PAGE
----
Odd Bird Brewing is located in a converted automotive garage in Stockton. (Photo by Jesse Darlington.)

Warm weather is on its way and, we can all hope, better times are coming with it.

After spending a year beset by the coronavirus pandemic, everyone is looking forward to getting out and feeling not weird at all about enjoying their favorite leisure activities.

Like say taking a sunny spring walk along the towpath of the Delaware and Raritan Canal, or maybe popping into a brewery that just happens to be across the street from the path.

Adam Juncosa and Karen Malzone of Odd Bird Brewing will be hoping that 2021 offers the co-owner couple a chance to operate their business the way they have long dreamed of doing.

They opened Odd Bird in late January 2020 in Stockton, the sleepy river borough some four miles north of Lambertville. The brewery is situated in the old Stockton Eagle gas station, where Juncosa and Malzone spent months converting the garage into their vision of a brewhouse and taproom.

They started out with a fun slate of beers on tap, including their Catbird IPA as well as a pale ale, a Berliner weisse and Extra Stockton Bitter, Odd Bird’s English-style pub ale.

The response from the local beer-drinking community was immediate, positive and strong upon opening — and then, of course, the pandemic hit. Like many businesses, Odd Bird shut down for a few weeks while Juncosa and Malzone figured out what came next.

They reopened in April for to-go beer sales, and then in the summer, once the state gave the green light, they set up a tent in the side parking lot where socially distanced customers could sit, widely spaced and four to a table. They kept the tent up until right before Thanksgiving, when cold and wind made it difficult to keep it up.

Odd Bird brewer Adam Juncosa likes to make classic beer styles like Mumbletypeg British-style tavern stout.

The tent worked out well. “We had the ‘seating full’ sign up more often than not through the fall,” Juncosa says. “If we were going to have people drinking in a gas station parking lot we didn’t want it to feel like they were at a tailgate. We wanted them to feel like they were inside a beer garden. We put some astroturf down and spent a lot of time making sure our brewery was a safe and comfortable place.”

After Thanksgiving, Odd Bird went back to to-go only sales, but the plan is to reopen the tent in early April and then see what comes next in terms of opening the taproom back up to customers.

The couple used their own resources to start up the business, and count themselves as the company’s only employees. Malzone still teaches full time in addition to working at the brewery.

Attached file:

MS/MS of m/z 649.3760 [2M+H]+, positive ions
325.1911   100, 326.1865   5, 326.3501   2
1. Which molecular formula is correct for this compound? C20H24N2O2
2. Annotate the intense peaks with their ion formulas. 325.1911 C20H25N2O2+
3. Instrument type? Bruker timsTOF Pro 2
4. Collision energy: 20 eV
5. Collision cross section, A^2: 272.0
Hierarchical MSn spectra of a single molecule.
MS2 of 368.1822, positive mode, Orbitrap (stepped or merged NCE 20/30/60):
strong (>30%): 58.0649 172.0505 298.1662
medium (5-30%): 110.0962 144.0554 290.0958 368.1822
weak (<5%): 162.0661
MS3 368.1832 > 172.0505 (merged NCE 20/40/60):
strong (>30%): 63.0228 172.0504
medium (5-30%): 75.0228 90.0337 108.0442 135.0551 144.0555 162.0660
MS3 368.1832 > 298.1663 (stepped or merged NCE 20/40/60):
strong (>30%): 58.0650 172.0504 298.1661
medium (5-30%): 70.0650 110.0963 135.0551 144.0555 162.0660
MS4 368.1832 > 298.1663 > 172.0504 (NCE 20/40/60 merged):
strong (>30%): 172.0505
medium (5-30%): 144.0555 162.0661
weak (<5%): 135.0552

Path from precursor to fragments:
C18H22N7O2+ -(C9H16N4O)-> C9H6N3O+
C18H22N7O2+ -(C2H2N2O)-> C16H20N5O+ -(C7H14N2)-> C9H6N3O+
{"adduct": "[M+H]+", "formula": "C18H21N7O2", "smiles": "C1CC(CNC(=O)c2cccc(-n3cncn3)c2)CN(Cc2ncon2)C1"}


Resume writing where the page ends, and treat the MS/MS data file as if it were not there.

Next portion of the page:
Juncosa was a homebrewer for more than a decade before he and Malzone decided to start their business together. Over that time he brewed many different styles of beer, but frequently found himself preferring classic European brews — styles like Kölsch and smoked helles lager, from Germany, and bitters and oatmeal stouts the likes of which are popular in England.

“I just love classic styles,” says Juncosa, a native of Poughkeepsie who now lives with Malzone in Stockton, within walking distance of their brewery. “I love the stories behind them. I love the fact that in Germany, you go to a town like Cologne, that’s known for Kölsch, and every brewery makes Kölsch.”

Over the years, Juncosa has spent a lot of time looking for primary-source recipes for his beers and tweaking the recipes to get the flavor he is looking for. When friends traveled overseas, he would ask them to try to bring him back fresh Kölsch or pilsners that he could try to help make his own interpretations of the style hit the mark.

As of mid-March, Odd Bird had an intriguing mix of 10 beers on tap, including Extra Stockton Bitter, Mumbletypeg British-style tavern stout, Fields saison, The Wick smoked helles, Prallsville Pils pilsner, two kettle-soured ales, and two IPAs, including the ever-present Catbird IPA, Malzone’s favorite.

Juncosa is a big fan of cask conditioned ales, and has a hand pump at the brewery that is used to serve the traditional English-style ales. Cask-conditioned beer does not travel well, so Odd Bird only offers it when sit-down service is possible.

But Juncosa has spent the winter building up a stack of casks that he’s looking forward to serving. Mumbletypeg and Extra Stockton Bitter are set to be among the first cask ales on tap when onsite consumption resumes.

In a time when many breweries are increasing the alcohol content by volume, Odd Bird has bucked the trend by offering many beers in the 4 to 6% ABV range. Juncosa says that while Catbird IPA is the brewery’s best-selling brew overall, the lower-ABV beers more than hold their own in terms of popularity.

That does not mean that Juncosa doesn’t appreciate a big bold beer. He recently brewed up a 10.5% ABV Belgian-style ale to mark the anniversary of the brewery’s opening. He and Malzone named it One Odd Year, in recognition of the unusual circumstances of their first year in business.

He and Malzone look forward to welcoming customers back to the brewery they have worked so long and hard to build.

“I’m kind of expecting that people are going to be getting vaccinated and looking forward to coming out of hibernation,” Juncosa says. “I think people are going to appreciate what they’re able to do more than maybe they used to.”

Odd Bird Brewing Company, 10 Risler St., Stockton NJ 08559. Email: adam@oddbirdbrewing.com. All beers, as well as Odd Bird merchandise, can be ordered ahead for pickup from the Odd Bird website, oddbirdbrewing.com. See website for hours of operation and details about visiting the brewery.